Book Cover for 'Chocolate By Kathy Wiley'Meet the lesbian chocolatier revolutionizing our favourite treat.

Poco Dolce chocolate is, in a word, dangerous. How dangerous?

“I actually joke you can’t bring it on a first date. It’s almost too much,” Poco Dolce owner Kathy Wiley warns when asked if she’s ever seduced a woman with her unique confectionary. “It can be a little dangerous. You’ve got to assess the situation first.”

Wiley is right, this decidedly grown-up chocolate is downright seductive. Some of Wiley’s chocolates have a silky texture reminiscent of ganache, all of them live up to the name Poco Dolce (which means “a little sweet” in Italian), but where Poco Dolce really raises the danger levels is with the flavours: Five Spice, Bittersweet with Sea Salt, Double-Shot Espresso, Burnt Caramel (a kitchen accident turned genius), Aztec Chile, Olive Oil Sea Salt—not your run-of-the-mill chocolate flavours, to be sure.

So where does Wiley come up with these flavours? Mostly from her own palate. “It’s pretty much all my gut…I follow exactly what I want to do or what I think works in each line,” she says.

Those lines started nearly a decade ago. Wiley had been thinking seriously about a career in the food industry but didn’t quite know what she wanted to do. She and her partner at the time had different aspirations, and when they broke up, Wiley made a huge leap. She quit her job as director of IT for a small firm, bought a car and took about six months to think about what her new food business should be.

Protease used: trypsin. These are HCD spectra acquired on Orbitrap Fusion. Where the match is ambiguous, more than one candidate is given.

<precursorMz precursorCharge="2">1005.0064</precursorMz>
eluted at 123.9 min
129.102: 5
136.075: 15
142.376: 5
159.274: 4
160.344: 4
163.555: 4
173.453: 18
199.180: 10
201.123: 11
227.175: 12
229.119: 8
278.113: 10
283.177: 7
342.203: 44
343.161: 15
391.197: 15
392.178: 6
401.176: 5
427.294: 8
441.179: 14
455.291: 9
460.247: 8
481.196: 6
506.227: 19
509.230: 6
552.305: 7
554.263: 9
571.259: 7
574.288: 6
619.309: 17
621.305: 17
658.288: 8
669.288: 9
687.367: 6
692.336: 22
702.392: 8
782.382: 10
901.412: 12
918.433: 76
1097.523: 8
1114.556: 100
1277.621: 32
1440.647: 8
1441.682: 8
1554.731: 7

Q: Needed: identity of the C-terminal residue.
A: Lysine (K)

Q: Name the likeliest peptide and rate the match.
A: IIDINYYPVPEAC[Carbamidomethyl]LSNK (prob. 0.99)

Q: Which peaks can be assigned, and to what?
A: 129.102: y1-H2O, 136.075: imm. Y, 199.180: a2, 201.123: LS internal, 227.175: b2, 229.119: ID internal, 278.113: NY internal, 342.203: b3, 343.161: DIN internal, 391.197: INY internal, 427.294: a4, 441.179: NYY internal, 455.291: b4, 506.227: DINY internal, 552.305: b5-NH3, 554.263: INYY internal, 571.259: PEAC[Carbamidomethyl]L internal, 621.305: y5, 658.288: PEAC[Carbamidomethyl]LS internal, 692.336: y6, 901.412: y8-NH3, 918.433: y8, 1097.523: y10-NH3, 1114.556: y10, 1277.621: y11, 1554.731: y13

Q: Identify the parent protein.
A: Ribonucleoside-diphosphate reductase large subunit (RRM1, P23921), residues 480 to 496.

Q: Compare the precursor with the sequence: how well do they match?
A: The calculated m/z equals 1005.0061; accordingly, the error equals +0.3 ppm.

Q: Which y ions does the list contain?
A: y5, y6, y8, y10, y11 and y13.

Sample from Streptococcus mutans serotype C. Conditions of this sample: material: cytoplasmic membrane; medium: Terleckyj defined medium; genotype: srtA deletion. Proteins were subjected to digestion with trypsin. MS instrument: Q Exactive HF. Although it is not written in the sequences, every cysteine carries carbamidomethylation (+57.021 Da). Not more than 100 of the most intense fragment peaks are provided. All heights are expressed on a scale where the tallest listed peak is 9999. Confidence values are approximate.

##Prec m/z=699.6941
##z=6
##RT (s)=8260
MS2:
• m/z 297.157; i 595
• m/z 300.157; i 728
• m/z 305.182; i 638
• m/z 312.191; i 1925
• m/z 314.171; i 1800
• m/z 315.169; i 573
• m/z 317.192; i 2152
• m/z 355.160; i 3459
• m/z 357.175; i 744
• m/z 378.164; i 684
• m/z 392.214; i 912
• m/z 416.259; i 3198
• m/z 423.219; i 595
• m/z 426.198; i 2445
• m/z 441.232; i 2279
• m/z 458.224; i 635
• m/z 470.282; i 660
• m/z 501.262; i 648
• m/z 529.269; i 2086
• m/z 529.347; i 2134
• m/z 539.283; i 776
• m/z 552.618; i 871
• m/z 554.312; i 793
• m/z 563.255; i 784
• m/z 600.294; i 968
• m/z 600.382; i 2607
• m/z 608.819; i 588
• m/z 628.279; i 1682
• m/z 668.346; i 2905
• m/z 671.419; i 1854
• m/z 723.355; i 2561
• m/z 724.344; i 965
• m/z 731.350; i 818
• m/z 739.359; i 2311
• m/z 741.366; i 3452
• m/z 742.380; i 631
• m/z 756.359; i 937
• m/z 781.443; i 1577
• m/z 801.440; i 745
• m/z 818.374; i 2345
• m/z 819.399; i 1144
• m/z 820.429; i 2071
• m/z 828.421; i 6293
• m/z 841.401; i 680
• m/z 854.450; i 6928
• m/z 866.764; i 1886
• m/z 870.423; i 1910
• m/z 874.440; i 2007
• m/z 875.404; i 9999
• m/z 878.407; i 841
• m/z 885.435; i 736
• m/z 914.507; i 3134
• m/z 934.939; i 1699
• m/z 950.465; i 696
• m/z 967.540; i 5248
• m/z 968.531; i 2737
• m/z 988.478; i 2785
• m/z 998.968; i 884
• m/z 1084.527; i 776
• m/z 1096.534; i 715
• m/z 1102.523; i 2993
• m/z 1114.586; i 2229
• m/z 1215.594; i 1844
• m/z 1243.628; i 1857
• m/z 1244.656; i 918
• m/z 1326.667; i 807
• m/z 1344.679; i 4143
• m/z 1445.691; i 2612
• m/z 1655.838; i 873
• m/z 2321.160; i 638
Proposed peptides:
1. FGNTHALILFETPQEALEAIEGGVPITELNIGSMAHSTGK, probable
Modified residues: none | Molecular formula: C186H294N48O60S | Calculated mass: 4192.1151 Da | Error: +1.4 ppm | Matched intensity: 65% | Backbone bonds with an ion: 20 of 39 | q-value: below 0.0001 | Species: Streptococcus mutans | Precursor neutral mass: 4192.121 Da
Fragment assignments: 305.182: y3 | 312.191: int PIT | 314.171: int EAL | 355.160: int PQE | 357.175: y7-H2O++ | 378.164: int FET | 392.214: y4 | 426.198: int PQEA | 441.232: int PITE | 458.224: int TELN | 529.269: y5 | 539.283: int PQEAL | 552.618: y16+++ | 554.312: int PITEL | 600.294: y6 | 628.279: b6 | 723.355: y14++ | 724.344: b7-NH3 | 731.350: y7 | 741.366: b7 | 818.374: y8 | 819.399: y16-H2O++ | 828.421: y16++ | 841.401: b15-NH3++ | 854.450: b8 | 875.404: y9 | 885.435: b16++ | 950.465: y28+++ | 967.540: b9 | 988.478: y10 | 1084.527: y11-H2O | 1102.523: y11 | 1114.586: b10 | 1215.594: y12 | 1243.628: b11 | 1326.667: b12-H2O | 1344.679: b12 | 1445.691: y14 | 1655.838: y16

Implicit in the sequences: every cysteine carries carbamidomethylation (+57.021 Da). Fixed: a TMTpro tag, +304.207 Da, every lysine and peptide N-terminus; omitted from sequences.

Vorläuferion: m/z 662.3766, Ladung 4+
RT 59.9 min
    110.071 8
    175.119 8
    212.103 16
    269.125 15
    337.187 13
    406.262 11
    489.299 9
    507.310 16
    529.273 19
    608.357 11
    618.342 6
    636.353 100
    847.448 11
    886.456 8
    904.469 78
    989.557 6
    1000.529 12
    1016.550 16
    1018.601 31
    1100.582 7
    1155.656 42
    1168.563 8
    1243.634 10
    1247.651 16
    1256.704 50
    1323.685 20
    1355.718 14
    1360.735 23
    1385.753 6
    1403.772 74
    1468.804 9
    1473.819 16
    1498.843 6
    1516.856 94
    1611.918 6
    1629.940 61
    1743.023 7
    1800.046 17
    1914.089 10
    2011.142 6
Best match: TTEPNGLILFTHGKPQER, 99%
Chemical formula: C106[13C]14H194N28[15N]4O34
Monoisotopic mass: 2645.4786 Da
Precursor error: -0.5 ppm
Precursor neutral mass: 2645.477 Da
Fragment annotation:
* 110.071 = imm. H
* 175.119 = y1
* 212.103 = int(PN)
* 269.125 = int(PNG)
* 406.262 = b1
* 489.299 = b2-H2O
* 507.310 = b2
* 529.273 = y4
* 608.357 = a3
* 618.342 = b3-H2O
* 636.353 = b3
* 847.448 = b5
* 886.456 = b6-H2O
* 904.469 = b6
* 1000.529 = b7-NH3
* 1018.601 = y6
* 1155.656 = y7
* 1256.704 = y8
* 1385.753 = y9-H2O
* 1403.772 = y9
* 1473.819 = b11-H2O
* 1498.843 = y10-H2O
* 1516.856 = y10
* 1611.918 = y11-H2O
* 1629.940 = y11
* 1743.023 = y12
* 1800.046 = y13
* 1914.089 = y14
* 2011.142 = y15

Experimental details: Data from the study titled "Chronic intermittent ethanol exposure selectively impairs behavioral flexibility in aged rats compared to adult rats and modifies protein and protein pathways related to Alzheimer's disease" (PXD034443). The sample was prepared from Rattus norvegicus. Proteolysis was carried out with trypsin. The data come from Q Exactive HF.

“I always wanted to have my own business and I always wanted it to be food-related, but, that being said, it takes a little bit to really focus, I guess you’d say,” she says.


Kathy Wiley
Kathy Wiley

After some time working as a baker, Wiley finally narrowed her culinary focus down to chocolate—but not just any chocolate. She had a real fondness for salt and wanted to do something a little different—and with that, Poco Dolce was born.

While the ingredients aren’t all organic, Wiley does try to keep them as local as possible. The sea salt comes from Sel Gris, the olive oil is from California (the brand is her closely-held secret!), and the chocolate comes from Guittard Chocolate. Wiley maintains a close relationship with the companies she does business with, ensuring they have fair trade and farming practices.

Wiley hopes to have new Poco Dolce flavours available sometime around the 2011 holiday season, perfect timing for those seeking a less-than-sweet treat that’s outside the box. (